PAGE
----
The office met with community leaders on how it could protect LGBTQ+ people in the coming legislative session.
A trans woman in Flagstaff defended herself from an attack. She's now facing felony charges.
A trans woman was allegedly assaulted and harassed by at least four men. After she defended herself, police arrested her.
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A trans woman in Flagstaff who was allegedly harassed and sexually assaulted by multiple men is facing two aggravated assault charges after defending herself against her attackers, her lawyer and local activists said.
On August 11, Epona Rose, 34, was attacked “by a group of three men while two or more watched. The men were drunk and sexually harassing her,” said a press release from activists working to free Rose from the Coconino County Detention Facility. “The attack escalated into threats of rape, and then to physical violence, when they realized that Epona is transgender.”
The release said that Rose defended herself against the attacks, but was the only one arrested or charged.
Rose was “touched sexually without her consent," said her lawyer Ryan Stevens in a court filing. "She was subjected to transphobic statements. She was vulnerable, unsafe, and alone among a group of four or five men. Her actions were limited to the unique situation in which she found herself as a woman of trans experience.”
There is no public record yet available that has released the names of the men Rose allegedly defended herself from. A voicemail was left with the Coconino County Attorney's Office after work hours.
Rose was charged with two felonies and three misdemeanors, including aggravated assault with a deadly weapon and disorderly conduct, according to online court records.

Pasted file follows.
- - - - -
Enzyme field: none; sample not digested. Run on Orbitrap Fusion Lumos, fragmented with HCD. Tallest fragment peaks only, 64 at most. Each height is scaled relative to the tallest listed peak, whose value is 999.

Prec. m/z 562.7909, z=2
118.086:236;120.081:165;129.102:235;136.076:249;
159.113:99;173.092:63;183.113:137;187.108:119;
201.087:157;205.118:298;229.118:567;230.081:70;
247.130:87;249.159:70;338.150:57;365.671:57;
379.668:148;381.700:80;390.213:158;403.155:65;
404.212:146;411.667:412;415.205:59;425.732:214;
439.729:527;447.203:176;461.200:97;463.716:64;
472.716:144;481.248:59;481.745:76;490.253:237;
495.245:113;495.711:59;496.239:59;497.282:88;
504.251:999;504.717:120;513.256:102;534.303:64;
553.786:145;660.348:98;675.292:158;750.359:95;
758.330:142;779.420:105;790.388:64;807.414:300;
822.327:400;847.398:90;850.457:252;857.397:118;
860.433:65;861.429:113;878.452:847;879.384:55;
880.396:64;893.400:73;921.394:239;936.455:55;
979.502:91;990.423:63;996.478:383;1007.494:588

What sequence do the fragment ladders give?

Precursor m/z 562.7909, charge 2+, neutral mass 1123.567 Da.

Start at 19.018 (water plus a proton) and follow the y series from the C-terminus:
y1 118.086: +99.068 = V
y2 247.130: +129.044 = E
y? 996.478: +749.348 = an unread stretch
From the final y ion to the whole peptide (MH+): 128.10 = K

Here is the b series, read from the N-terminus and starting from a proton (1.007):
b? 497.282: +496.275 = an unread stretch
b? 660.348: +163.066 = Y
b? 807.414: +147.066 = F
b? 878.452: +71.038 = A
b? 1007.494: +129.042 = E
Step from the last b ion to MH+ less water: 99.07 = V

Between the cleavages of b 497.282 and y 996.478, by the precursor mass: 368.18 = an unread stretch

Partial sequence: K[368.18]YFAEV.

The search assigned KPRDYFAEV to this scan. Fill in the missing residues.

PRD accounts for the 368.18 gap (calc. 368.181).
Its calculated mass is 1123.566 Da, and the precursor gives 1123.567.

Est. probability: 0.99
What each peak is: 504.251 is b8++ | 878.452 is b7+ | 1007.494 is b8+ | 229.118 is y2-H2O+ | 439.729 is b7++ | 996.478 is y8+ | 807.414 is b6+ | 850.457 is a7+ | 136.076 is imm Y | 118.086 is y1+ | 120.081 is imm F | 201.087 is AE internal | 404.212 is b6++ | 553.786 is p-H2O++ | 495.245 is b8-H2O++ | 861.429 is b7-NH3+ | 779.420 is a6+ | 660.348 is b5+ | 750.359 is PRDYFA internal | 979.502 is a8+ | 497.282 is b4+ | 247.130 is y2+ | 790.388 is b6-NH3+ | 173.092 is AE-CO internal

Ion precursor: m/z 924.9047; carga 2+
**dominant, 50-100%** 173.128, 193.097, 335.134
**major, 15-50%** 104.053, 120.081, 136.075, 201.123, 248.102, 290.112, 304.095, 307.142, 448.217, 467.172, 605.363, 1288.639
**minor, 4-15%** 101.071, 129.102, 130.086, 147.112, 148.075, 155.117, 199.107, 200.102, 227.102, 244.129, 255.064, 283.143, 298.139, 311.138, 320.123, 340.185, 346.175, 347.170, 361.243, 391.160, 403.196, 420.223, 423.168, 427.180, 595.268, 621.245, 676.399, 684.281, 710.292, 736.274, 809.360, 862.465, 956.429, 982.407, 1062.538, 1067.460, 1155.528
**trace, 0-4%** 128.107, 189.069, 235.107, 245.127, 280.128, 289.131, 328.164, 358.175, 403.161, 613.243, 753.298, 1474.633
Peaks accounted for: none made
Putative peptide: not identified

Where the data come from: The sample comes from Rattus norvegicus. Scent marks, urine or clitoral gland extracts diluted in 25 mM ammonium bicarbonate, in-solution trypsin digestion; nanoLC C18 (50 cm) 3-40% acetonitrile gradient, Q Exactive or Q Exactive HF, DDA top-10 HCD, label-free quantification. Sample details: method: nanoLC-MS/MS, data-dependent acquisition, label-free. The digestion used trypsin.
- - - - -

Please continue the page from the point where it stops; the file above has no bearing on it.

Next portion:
What happened to Rose that night is not clear, since police reports and probable cause affidavits were not made readily available to LOOKOUT through a public records request made on Tuesday afternoon.
But through the organization FreeEponaRose.org, which has raised over $9,000 for Rose's bail and legal fees, she said that, "I defended myself against three men." She also said that the jail has classified her as a male, and that she does not feel safe.
A call to the detention facility did not confirm if she was being held as a male, but online court records show that she is being recorded under her former name, also called a "dead name."
Originally arrested and facing charges of attempted murder, Rose was issued a $500,000 bond, according to court records. A grand jury, instead, indicted her for two felony aggravated assault charges and three misdemeanors.
That bail amount is far out of reach for Rose and her friends, her lawyer said.
"Ms. Rose's current bond is excessively high," Stevens wrote in a recent motion to get her removed from the jail. "She remains in custody solely due to a lack of financial resources."
Bonds are issued to ensure that defendants show up in court, but trans women in other states have been disproportionately effected by excessive bail amounts.
“Our goal is to make sure she’s out, and she’s safe,” Stevens told LOOKOUT.
In Steven's motion to get his client removed from the detention center, he said that Rose is not a flight risk: "Ms. Rose dedicates her life to providing support to marginalized people and communities, including the Native American and transgender communities.”
Last week, protesters and organizers gathered outside the Coconino County Superior Courthouse to demand Rose's release. More than 40 people attended a vigil later that day.
Rose’s preliminary hearing is scheduled for August 28 at the Superior Courthouse in Flagstaff.